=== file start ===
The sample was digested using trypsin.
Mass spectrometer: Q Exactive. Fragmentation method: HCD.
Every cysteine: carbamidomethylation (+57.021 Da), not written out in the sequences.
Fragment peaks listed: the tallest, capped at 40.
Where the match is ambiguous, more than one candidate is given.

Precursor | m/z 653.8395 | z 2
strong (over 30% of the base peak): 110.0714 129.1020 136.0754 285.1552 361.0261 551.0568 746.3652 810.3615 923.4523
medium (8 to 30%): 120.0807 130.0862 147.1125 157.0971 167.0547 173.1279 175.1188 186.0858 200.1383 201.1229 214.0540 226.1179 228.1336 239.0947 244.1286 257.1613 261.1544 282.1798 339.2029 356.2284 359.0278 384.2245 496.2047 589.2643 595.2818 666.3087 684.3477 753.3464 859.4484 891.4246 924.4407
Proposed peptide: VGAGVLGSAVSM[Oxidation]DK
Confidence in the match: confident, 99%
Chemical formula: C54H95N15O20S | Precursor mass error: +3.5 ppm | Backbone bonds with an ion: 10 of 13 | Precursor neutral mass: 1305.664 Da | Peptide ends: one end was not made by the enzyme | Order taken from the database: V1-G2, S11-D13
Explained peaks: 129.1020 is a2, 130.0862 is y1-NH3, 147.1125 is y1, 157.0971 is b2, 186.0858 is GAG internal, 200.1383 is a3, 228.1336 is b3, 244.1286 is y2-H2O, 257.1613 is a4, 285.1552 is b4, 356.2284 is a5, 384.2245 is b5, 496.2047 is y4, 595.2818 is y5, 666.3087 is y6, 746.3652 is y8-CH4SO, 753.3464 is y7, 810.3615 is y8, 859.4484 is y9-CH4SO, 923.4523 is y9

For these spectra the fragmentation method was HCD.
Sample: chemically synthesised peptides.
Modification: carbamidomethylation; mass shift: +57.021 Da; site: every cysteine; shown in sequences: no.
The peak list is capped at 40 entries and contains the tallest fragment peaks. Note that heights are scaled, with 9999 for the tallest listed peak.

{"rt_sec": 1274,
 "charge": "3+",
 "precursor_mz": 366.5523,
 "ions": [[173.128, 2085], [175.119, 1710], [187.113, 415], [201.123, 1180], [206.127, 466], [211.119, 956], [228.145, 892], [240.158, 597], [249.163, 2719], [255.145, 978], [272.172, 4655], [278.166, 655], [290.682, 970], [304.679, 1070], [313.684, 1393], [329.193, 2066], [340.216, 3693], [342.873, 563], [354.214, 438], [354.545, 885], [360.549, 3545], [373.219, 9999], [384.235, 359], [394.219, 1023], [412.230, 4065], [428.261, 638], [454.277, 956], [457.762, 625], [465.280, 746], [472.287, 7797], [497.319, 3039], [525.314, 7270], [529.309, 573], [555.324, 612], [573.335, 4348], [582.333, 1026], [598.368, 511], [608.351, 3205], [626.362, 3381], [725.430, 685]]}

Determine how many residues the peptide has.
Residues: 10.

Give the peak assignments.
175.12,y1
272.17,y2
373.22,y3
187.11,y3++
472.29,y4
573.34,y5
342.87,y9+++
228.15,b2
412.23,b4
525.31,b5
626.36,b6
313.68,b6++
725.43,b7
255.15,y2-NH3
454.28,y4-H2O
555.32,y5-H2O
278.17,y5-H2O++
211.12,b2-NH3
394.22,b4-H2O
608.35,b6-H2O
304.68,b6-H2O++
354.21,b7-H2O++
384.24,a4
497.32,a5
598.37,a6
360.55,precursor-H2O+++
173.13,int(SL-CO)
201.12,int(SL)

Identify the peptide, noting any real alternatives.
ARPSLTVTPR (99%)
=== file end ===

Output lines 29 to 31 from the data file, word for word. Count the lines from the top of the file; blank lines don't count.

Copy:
573.34,y5
342.87,y9+++
228.15,b2